The ruling was handed down Thursday, capping off a whirlwhind few months that catapulted New Mexico into the national discussion on same-sex marriage. This makes New Mexico the 17th state in the country to legalize same-sex marriage.
“Bbarring individuals from marrying and depriving them of the rights, protections, and responsibilities of civil marriage solely because of their sexual orientation violates the Equal Protection Clause under Article II, Section 18 of the New Mexico Constitution. We hold that the State of New Mexico is constitutionally required to allow same-gender couples to marry and must extend to them the rights, protections, and responsibilities that derive from civil marriage under New Mexico law,” the ruling states.
The ruling denied an argument that same-sex marriage would be detrimental to children and said that saying they could not procreate is not a valid argument.
“Procreation has never been a condition of marriage under New Mexico law, as evidenced by the fact that the aged, the infertile, and those who choose not to have children are not precluded from marrying,” the ruling states.
The full ruling is available below.
Advocates on who had been fighting for the legal recognition of same-sex marriage hailed the ruling.
“This truly is a historic and joyful day for New Mexico. As a state, we have always strived to treat all families with dignity and respect, and today’s decision allowing loving, committed same sex couples to marry continues that tradition. The more than 1000 same-sex couples who have already married in New Mexico can now rest certain knowing their marriages will be recognized and respected by our state,” American Civil Liberties Union of New Mexico Legal Director Laura Schauer Ives said.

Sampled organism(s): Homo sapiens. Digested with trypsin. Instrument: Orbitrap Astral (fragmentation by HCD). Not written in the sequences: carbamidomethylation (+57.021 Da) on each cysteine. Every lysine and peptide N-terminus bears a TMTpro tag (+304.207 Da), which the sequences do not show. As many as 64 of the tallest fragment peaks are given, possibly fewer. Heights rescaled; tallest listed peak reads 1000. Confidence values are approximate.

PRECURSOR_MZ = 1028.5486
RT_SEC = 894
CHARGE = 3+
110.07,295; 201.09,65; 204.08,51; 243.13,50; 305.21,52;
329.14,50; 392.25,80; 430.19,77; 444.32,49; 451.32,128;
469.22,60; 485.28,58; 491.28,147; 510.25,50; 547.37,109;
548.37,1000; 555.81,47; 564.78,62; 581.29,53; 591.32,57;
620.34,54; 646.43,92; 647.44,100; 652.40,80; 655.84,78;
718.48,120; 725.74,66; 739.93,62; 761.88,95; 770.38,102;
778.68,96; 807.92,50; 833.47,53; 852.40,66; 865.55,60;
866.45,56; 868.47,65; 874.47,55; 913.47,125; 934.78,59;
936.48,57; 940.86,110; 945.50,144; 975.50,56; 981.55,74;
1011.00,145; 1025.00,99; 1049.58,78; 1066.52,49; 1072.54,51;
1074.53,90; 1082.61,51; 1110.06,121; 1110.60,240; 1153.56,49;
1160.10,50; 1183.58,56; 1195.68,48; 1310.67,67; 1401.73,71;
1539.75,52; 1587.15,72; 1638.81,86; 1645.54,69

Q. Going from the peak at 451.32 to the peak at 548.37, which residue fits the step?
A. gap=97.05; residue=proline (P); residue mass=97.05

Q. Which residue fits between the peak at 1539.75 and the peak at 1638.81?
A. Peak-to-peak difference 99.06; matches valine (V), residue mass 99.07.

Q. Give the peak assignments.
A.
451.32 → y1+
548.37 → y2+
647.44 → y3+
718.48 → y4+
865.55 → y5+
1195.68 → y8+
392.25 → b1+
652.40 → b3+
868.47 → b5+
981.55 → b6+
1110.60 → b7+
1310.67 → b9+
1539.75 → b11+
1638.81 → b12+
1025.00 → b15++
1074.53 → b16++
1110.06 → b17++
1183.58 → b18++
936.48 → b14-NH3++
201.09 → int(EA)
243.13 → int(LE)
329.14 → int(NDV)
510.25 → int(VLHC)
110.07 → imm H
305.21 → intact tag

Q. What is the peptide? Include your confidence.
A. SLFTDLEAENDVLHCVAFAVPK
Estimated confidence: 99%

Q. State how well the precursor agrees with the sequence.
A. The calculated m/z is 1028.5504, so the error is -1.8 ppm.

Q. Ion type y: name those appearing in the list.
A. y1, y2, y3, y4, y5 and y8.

National Center for Lesbian Right Shannon Minter said, “Today’s decision by the New Mexico Supreme Court is a powerful affirmation that same-sex couples are equal members of New Mexico’s diverse culture and must be given the same legal protections and respect as other families. With this ruling, New Mexico joins 16 other states, the District of Columbia, and at least eight Native American tribes that permit same-sex couples to marry. This is an important day, not only for New Mexico, but for the entire country.”
The ACLU-NM and NCLR were both among the groups that brought the case to the courts for same-sex couples.
This post will be updated as more reaction comes in.
New Mexico had an odd path the Supreme Court hearing; a county clerk in Doña Ana County Clerk decided to start issuing marriage licenses to same-sex couples. Ellins, an attorney, decided that state law did not prohibit him from doing so.
Elsewhere, a separate legal battle was going on (ultimately the one that the Supreme Court ruled on). This led a state District Court judge to order the Santa Fe county clerk to issue marriage licenses to same-sex couples. This set off a chain of events that included a similar ruling in Bernalillo County, the state’s most populous county, and five more counties to begin issuing same-sex marriage licenses.
Meanwhile, other county clerks refused to do so and asked the state Supreme Court to rule on the issue. Republican state legislators also opposed same-sex marriage legally. The lawyers expected a quick ruling by the court — and they were right. Two months is a relatively quick turnaround for such a massive ruling.
The Supreme Court hearing in October was the first to be webcast — and was done in both video and audio-only formats.